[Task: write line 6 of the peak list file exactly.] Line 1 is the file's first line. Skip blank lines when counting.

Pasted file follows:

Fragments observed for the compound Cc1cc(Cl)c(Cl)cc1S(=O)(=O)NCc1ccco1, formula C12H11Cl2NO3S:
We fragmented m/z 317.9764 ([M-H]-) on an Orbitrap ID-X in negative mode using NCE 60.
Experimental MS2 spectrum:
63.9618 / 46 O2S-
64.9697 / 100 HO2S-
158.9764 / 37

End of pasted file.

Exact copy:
158.9764 / 37